Ask 72 Jews About God, Get Infinite Opinions
Philosopher Andrew Pessin takes a look at Jewish thought through the ages, discovers “exhilarating” disagreement.
To study Judaism is almost like studying physics. Everything seems to follow straightforward rules, until you take a closer and closer look and you see those bizarre quantum effects. Jews have no pope, no central authority, so not only does practice of Judaism vary greatly, so does the Jewish concept of God.
Now, add in the Jewish philosophers (as opposed to theologians), and the Jewish concept of God can vary even more. So, what is the Jewish concept of God, exactly? That’s the heavy question for which I sought answers when I interviewed Andrew Pessin, professor of philosophy at Connecticut College.
He had just finished a book called The Jewish God Question: What Jewish Thinkers Have Said about God, the Book, the People, and the Land. He put together a set of questions using different voices throughout history—everyone from the secular Zionist leader Theodor Herzl to Chabad’s Rabbi Sholom Dov Baer Schneersohn.
The result was a great collection of writings from Jewish thinkers throughout history.
In this article for Publishers Weekly, we discussed what Jews think about when they think about God. But, here is the “writer’s cut” version, with more questions and answers than PW can fit. Thank you to Andrew for a great interview.
Howard Lovy: Everything seems to follow rules when you look at Judaism, but the closer you look the more chaotic everything seems. What was your goal in putting this book together?
Andrew Pessin: One is the selfish goal of, I wanted to learn this material. I realized I was becoming an expert on medieval Catholic theology, but it started occurring to me I knew almost nothing about my own Jewish background and heritage. When you’re reading Western philosophy, the Jews are largely excluded from the canon. So I had this kind of awakening a few years back where I said, “What were the Jews saying during all these centuries that I’ve been studying?”
The second is over the past 10 years or so I’ve developed a general interest in spreading the wealth of philosophy to nonprofessional philosophers. I would write a scholarly article on Descartes, and 10 people would read it and, as I like to say, eight of them would ignore it and two would criticize it.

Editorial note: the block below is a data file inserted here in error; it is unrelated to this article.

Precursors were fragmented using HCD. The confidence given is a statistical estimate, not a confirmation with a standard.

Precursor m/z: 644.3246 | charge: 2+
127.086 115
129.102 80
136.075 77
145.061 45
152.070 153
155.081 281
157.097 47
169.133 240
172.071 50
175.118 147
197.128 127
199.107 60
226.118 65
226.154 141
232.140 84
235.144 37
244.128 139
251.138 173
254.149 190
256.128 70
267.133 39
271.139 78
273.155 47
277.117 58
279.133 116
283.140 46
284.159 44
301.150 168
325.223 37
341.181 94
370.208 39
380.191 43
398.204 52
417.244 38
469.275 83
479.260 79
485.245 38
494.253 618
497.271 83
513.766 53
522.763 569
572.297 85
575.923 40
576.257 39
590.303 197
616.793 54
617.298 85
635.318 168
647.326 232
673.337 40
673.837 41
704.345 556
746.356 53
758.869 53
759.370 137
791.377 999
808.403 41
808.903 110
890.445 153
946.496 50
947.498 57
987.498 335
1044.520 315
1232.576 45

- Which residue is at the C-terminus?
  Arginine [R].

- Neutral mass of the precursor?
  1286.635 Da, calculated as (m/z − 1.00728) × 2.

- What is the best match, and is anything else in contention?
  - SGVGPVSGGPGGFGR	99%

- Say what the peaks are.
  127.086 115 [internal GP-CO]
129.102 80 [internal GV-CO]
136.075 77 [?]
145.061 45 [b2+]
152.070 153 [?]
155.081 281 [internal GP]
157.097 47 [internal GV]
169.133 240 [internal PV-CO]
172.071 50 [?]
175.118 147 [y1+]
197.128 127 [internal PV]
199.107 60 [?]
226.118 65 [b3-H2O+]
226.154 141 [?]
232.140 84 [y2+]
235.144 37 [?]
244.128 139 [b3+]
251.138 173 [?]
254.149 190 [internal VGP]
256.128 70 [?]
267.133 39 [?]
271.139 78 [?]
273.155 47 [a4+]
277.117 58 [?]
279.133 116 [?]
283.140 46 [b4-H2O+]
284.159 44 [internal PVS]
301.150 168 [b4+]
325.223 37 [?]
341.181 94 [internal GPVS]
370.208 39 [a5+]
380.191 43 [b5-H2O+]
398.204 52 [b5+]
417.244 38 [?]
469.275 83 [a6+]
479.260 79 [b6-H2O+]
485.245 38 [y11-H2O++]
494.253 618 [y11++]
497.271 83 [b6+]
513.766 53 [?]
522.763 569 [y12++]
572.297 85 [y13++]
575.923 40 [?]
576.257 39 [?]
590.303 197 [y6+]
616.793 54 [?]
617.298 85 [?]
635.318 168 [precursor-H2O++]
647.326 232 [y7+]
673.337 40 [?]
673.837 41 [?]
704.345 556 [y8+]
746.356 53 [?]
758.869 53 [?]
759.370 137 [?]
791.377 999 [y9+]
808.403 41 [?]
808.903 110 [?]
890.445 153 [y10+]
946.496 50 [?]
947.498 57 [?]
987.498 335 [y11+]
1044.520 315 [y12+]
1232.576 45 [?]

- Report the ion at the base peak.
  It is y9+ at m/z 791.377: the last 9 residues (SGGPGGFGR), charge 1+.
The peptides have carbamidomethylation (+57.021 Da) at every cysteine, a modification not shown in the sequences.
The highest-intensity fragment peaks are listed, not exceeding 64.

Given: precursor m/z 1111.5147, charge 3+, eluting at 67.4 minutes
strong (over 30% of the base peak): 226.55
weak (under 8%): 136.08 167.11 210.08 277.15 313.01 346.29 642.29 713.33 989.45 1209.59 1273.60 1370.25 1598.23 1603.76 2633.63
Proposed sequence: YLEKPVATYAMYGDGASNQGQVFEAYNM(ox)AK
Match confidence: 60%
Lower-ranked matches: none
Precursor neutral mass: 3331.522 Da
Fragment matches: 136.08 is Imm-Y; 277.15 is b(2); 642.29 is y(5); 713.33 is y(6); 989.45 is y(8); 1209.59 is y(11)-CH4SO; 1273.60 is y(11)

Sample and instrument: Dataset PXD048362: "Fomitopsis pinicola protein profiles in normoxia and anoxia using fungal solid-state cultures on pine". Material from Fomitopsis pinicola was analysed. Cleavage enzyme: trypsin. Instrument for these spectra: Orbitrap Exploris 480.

Howard Lovy: When Jews think about God, do they think about a different kind of entity than does a Christian or a Muslim?
Andrew Pessin: That’s a really deep question and it presupposes that there’s some single unified notion of God within each of those three religions. They have really extremely different conceptions of the divine being within each religion. And what I’m discovering — and this is kind of exhilarating for me — is that a lot of these Jewish thinkers end up not only disagreeing among themselves about the nature of the divine being, but end up saying exactly the same sorts of things the Christians and Muslims have said in their disagreements.
A lot of these Jewish thinkers end up not only disagreeing among themselves about the nature of the divine being, but end up saying exactly the same sorts of things the Christians and Muslims have said in their disagreements.
Howard Lovy: Do you approach this subject as a philosopher or a theologist? What is the difference?
Andrew Pessin: Great question. The distinction would be based on the idea that for the philosopher, there are no constraints on what he or she thinks other than sensory experience, historical experience, and reason. In theology, they start off with certain givens and those givens might be, for example, there’s a scripture and that scripture is accepted to be divine in nature. It’s sort of roughly the distinction between reason and revelation, where the philosopher is guided by reason and the theologist — not being irrational or anti-rational — has an additional constraint in his or her reasoning.
Howard Lovy: You put together a really ambitious set of questions through these different voices throughout history. What is God? Is there life after death? Is there a soul? Why are we here? After reading this, will I get a better idea of the answers?
Andrew Pessin: I wasn’t attempting to answer those questions. I was attempting to raise them because in the history of Jewish thinkers, these are among the major questions that they grapple with. You know the famous adage: you ask two Jews, get three opinions. As I like to say about this book, I asked 72 Jewish thinkers and got more opinions than I could actually count. I leave it to the reader to decide in the end.
Howard Lovy: Will this book answer questions about what Jews believe about X, Y, or Z?
Andrew Pessin: It may not give you the definitive answers. You’ll notice that even though Maimonides was certainly the towering figure of the Middle Ages, and arguably the towering figure in the whole history of Jewish philosophy, that doesn’t stop people from disagreeing with him on absolutely every single issue. Maimonides is not the pope and you can quote me on that.
Howard Lovy: Who was the best writer?
Andrew Pessin: Abraham Isaac Kook, the first official state rabbi in Palestine, is just a beautiful poetic mystical writer. It’s so very challenging to figure out exactly what he’s saying and to put it into comprehensible English. I did try to do that in one short chapter in the book, but reading him is really stimulating in a kind of mystical way. So that’s what comes to mind for me.